(PhysOrg.com) -- Wires with atomic dimensions are potential structural elements for future nanoscopic electronic components. Such fine wires have completely new electronic properties. However, apart from the non-trivial production of metallic nanowires, their high chemical reactivity is a critical problem; they are easily oxidized in air and are not stable.
Japanese researchers working with R. Kitaura and H. Shinohara have now developed a new method that is simple and delivers stable nanowires: They deposit metal atoms inside of carbon nanotubes. As the scientists report in the journal Angewandte Chemie, this forms metal wires of individual atoms lined up side-by-side that are so well protected by their sheath that they have long-term stability.
The method of production simply involves heating carbon nanotubes and a metal powder together in a vacuum. It works for all metals that enter into a gaseous phase at relatively low temperatures, such as europium, samarium, ytterbium, and strontium. The metal atoms almost completely fill the cavity inside the carbon nanotubes. Using europium metal and carbon nanotubes with an inner diameter of about 0.76 nm, the researchers were able to obtain wires made of a single chain of individual atoms. This first true one-dimensional nanowires was also stable after one month of exposure to air.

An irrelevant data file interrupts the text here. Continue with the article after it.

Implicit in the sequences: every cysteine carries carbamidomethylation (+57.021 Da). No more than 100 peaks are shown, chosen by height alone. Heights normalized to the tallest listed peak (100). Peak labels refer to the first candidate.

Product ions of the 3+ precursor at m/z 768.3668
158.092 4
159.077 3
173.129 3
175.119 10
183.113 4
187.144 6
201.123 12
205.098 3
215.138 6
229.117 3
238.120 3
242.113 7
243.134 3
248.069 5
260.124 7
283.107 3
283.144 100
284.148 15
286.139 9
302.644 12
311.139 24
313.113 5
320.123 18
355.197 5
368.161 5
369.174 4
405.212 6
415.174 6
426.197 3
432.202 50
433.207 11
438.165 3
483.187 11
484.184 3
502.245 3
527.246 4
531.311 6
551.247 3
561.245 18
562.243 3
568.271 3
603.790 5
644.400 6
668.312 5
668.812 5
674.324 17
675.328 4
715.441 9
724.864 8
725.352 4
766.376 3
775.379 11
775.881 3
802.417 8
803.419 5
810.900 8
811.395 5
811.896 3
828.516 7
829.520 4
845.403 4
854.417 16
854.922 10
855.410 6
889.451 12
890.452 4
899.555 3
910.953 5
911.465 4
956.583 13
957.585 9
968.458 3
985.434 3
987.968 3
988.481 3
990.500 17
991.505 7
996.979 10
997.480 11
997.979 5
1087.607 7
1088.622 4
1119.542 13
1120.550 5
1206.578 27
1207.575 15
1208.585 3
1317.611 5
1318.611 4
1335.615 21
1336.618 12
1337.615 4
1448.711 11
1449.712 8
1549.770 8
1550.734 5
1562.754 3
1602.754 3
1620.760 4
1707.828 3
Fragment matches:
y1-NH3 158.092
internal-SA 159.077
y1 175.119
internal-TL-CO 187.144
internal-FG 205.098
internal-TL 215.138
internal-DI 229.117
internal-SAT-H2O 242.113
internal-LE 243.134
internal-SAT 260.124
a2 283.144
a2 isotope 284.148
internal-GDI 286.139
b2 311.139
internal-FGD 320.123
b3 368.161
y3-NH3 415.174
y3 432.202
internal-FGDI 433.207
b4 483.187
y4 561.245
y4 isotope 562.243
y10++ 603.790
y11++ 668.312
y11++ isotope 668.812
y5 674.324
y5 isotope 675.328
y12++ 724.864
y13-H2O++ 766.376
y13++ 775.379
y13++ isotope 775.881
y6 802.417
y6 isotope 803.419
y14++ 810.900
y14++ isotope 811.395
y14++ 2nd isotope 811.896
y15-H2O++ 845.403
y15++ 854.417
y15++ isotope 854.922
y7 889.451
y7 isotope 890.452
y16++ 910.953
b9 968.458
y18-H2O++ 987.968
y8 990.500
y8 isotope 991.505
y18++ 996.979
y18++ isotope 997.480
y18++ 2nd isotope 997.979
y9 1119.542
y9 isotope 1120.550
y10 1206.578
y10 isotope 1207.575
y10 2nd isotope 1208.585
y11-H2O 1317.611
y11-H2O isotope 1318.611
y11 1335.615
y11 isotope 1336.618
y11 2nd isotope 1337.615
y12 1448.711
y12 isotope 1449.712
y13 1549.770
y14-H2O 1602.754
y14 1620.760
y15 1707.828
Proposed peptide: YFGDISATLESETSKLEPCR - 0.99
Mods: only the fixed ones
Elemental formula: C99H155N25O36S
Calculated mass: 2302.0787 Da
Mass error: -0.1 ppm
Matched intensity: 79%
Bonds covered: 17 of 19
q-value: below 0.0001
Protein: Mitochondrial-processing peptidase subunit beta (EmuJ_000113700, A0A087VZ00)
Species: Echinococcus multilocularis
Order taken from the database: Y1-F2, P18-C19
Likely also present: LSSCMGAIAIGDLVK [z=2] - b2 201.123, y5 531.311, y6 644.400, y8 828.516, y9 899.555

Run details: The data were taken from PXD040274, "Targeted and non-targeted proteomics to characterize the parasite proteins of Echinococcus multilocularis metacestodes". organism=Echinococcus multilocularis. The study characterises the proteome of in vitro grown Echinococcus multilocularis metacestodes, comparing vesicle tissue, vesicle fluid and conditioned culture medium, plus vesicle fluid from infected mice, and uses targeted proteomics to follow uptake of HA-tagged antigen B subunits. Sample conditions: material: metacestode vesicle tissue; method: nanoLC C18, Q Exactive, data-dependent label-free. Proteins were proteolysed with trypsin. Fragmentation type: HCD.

By using carbon nanotubes with different inner diameters, ultrafine wires with various diameters could be produced, which were for example formed of two or four atomic chains. In comparison to macroscopic europium crystals, the atomic wires demonstrate significantly different electronic and magnetic properties.
The nanowires are an ideal model for the study of one-dimensional phenomena. The researchers now aim to test the properties of the wires with respect to their suitability for use as “wiring” for nanoelectronic components.
More information: Hisanori Shinohara, High-Yield Synthesis of Ultrathin Metal Nanowires in Carbon Nanotubes, Angewandte Chemie International Edition 2009, 48, No. 44, doi: 10.1002/anie.200902615
Provided by Wiley (news : web)
Explore further: Scientists build thinnest-possible LEDs to be stronger, more energy efficient